Some tropical geometry.
(Un peu de géométrie tropicale.)

*(French)*Zbl 1202.14055This paper is an interesting and enjoyable light introduction to tropical geometry. It contains the statements of several theorems, but only a few easy proofs and many examples. The author explains the basic facts of tropical algebra: addition, multiplication, polynomials, etc. Then he tells us about tropical lines, conics and more general tropical algebraic curves. Key concepts such as the dual subdivision, the balance condition at vertices and multiplicities are explained in simple words. Tropical algebraic curves satisfy Bézout’s theorem. In fact, tropical geometry is a simplified (piecewise linear, combinatorial) version (or shadow) of complex classical algebraic geometry. This relationship provides a new way to prove complex algebraic geometry theorems. This makes tropical geometry interesting to many mathematicians, including the author.

Let me recall that Hilbert’s 16th problem asks, for any degree \(d\), for the possible arrangements of the connected components of a real plane algebraic curve of degree \(d\). This problem remains open. A fruitful technique to address this hard problem, called patchwork, was developed in the 70’s. In the 90’s a process called dequantization of real numbers was introduced. It allows us to interpret tropical sum and product over the reals as a limit (as \(t\) tends to infinity) of classical sum and product, composed with base \(t\) logarithm. And patchwork can be interpreted as a quantification (the reverse process) of tropical curves. This is all explained in the paper.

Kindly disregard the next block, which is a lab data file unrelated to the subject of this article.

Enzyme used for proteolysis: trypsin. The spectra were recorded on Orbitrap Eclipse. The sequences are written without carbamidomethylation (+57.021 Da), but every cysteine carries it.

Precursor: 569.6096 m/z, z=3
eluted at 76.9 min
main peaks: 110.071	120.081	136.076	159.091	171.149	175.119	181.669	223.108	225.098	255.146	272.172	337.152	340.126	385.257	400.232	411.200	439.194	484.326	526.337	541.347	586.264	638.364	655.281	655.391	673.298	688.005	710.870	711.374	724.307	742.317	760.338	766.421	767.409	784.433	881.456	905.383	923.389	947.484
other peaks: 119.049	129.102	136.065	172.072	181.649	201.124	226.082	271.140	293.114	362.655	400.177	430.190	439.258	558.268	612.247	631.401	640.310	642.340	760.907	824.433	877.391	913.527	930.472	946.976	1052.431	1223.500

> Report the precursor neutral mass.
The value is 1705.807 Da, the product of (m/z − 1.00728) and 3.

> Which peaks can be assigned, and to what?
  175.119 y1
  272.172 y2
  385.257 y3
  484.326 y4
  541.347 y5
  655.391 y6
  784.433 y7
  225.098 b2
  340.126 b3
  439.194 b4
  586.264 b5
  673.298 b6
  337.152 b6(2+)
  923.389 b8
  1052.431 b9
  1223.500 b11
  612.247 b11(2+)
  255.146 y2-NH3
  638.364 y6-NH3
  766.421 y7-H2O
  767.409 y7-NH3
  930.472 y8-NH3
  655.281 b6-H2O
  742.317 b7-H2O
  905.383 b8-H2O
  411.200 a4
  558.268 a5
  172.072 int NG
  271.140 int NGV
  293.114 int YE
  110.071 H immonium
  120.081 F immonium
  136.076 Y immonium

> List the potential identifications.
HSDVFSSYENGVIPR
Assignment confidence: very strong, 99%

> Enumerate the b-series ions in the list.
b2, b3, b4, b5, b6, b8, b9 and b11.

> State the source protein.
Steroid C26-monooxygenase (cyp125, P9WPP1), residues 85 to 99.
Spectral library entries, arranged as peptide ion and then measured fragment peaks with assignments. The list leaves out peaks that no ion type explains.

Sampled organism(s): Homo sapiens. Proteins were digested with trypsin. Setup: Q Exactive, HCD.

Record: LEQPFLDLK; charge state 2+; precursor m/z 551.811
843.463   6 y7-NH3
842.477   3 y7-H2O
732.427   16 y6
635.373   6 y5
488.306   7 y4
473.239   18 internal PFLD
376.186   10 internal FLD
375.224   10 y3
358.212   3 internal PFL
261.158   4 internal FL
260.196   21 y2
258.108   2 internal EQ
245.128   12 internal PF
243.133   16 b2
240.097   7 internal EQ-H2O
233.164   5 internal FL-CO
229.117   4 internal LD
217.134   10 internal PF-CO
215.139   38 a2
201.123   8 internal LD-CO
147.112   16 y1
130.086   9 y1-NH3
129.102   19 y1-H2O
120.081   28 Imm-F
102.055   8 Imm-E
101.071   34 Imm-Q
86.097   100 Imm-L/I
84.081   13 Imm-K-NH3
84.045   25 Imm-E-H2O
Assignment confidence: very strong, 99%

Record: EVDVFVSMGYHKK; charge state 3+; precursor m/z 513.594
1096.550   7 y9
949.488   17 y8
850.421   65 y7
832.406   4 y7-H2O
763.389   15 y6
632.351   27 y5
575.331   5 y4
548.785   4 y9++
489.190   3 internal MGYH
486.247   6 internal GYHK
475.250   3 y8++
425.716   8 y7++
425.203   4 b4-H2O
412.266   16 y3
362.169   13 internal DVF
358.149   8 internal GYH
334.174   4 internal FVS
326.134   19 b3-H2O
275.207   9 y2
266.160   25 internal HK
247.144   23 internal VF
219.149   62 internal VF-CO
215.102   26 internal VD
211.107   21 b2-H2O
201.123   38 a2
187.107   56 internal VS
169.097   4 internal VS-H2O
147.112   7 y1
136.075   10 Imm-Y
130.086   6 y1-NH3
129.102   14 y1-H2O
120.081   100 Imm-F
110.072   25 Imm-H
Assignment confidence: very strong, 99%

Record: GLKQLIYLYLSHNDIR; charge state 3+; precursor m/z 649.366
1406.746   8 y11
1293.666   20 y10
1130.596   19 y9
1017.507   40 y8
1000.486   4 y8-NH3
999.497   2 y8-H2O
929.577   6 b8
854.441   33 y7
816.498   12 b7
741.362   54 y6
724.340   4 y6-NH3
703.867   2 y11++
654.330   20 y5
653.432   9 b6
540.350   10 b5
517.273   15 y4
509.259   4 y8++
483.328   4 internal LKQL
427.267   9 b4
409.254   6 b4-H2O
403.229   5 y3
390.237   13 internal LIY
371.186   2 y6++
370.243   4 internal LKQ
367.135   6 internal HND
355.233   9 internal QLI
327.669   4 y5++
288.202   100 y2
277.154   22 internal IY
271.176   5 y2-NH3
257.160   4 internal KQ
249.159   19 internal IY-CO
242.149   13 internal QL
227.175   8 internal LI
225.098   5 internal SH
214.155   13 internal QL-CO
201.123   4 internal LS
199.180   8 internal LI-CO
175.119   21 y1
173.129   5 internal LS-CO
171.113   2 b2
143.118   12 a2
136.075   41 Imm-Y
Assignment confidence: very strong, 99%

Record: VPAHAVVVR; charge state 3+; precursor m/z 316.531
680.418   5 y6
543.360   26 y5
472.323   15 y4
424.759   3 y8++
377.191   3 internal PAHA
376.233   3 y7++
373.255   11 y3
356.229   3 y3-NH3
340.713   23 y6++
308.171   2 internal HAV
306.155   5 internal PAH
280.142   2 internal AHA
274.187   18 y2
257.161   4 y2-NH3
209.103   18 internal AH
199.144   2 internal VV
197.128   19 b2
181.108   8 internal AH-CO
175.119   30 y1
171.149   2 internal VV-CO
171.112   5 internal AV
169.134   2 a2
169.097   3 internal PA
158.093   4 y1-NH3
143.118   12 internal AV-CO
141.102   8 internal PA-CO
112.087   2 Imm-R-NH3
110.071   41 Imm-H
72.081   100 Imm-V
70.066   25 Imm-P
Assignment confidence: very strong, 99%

A nice set of exercises (with answers available on line) helps the interested reader to try his/her way through the (yet in many ways unexplored) tropical mathematical world.

Let me recall that Hilbert’s 16th problem asks, for any degree \(d\), for the possible arrangements of the connected components of a real plane algebraic curve of degree \(d\). This problem remains open. A fruitful technique to address this hard problem, called patchwork, was developed in the 70’s. In the 90’s a process called dequantization of real numbers was introduced. It allows us to interpret tropical sum and product over the reals as a limit (as \(t\) tends to infinity) of classical sum and product, composed with base \(t\) logarithm. And patchwork can be interpreted as a quantification (the reverse process) of tropical curves. This is all explained in the paper.

A nice set of exercises (with answers available on line) helps the interested reader to try his/her way through the (yet in many ways unexplored) tropical mathematical world.

Reviewer: María Jesús de la Puente (Madrid)